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Ava Gardner taught me to play chess, and I’ve never won a game.

This was in Mexico, during the filming of Night of the Iguana. I was five. I remember, even at that age, staring across the chessboard at the lady trying to teach me the L-shaped way the knight moved and not being able to take my eyes off her face. Even a five year old knows transcendent luminous beauty when he sees it. Something about her face was just really interesting.

She was kind to me. Which makes what I am about to do all the harder.

My mother had an Ava Gardner story. It does not reflect well on Miss Gardner. But it happened. Here it is.

When John Huston was filming Iguana, they were on location at Mismaloya, a fishing village on the beach south of Puerto Villarta. Fantastic natural rock arches into the ocean you can pass through in a small boat, but that’s another matter. There was a scene in which my mom was required to have a conversation over the telephone. They filmed this right before a big scene of Ava’s. Ava was on set in full costume, makeup and hair, ready to begin after mom did her bit. She watched from the side as mom spoke into the unconnected prop phone, listened to nothing at the other end, reacted, spoke again, reacted more, and finally hung up. Houston yelled “Cut, Print,” complimented mom and started the setup for Ava’s scene.

Ava came to Grayson and quietly said: “how did you do that?”

Mom wasn’t sure what she meant. “What, the scene?”

“The phone. I really believed you were talking to someone.”

Mom, who up until that point had enjoyed working with Ava, took a deep breath and explained that the night before, when she was studying her script, she had written out the dialogue she was hearing on the other end of the phone. Then, while the camera was rolling, she said her line, played the response that she’d written in her mind, reacted appropriately, said her next line, “listened” to the next bit of her remembered text, reacted again…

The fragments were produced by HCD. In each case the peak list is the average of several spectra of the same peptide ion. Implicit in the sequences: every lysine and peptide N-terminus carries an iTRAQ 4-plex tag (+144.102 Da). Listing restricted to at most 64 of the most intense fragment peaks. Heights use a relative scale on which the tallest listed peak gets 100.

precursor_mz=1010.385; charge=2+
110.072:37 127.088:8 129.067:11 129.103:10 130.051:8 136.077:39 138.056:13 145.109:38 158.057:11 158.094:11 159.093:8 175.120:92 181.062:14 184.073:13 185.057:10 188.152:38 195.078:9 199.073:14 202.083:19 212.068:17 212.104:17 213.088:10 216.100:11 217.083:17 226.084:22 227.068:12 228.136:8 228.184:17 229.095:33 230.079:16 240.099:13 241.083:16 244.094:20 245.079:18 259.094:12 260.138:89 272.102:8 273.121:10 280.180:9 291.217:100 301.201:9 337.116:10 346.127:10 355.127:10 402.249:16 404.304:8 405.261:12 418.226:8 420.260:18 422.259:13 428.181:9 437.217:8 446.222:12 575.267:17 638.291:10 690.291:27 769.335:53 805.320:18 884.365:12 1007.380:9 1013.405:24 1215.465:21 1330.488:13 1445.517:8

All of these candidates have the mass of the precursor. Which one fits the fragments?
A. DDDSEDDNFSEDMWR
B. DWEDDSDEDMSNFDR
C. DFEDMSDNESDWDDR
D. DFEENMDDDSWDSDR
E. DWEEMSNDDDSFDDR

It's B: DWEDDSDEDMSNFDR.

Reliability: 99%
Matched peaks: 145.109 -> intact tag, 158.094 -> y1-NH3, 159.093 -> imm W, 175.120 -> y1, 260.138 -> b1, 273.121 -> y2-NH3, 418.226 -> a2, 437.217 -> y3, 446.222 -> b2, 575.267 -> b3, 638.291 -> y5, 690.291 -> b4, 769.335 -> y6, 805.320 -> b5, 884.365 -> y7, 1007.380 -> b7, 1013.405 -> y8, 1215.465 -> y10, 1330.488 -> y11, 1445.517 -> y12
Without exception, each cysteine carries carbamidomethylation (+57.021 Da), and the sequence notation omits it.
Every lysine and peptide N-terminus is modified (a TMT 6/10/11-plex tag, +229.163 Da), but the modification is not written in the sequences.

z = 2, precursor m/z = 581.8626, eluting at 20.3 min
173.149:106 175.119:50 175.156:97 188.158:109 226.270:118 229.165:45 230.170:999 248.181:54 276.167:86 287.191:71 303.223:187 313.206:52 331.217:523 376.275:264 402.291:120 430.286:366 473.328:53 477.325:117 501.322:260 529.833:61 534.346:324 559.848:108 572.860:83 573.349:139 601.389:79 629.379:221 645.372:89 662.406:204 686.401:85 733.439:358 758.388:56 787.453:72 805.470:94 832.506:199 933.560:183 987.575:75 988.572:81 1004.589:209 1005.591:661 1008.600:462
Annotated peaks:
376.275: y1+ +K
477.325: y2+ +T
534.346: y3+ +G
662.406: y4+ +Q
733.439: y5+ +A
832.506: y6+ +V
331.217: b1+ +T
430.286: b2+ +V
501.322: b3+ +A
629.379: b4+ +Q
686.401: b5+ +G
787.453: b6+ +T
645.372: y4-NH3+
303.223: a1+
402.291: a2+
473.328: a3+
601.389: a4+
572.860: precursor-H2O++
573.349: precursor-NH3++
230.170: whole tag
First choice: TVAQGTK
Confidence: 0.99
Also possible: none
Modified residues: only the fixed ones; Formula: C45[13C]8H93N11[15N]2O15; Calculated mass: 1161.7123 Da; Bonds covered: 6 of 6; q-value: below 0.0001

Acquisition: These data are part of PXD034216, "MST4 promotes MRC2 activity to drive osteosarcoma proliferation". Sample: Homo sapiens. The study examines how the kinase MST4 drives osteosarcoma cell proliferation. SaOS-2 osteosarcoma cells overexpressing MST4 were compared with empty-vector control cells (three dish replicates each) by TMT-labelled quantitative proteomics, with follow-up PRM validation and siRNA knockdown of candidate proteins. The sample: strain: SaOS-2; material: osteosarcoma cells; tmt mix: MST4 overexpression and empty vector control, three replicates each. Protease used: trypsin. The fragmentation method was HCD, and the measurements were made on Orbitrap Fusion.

Ava’s eyes widened. “Oh, Shit,” she said, “that’s Acting!”

Whereupon she turned, ran down the steps and across the beach and threw herself, in full dress and makeup, into the Pacific.

It took 3 hours to get her out, wash and dry her costume, clean her up, redo the makeup and hair. Mom was upset at the movie-star childishness of the act, and mortified that she might be blamed (She had been warned that Houston could be difficult that way) but more than that, she was mystified that Ava Gardner had been Ava Gardner for as long as she’d been Ava Gardner, and she hadn’t known how to handle a simple on-screen phone call.

I expect when you look like that, nobody bothers to tell you anything. They just assume you know.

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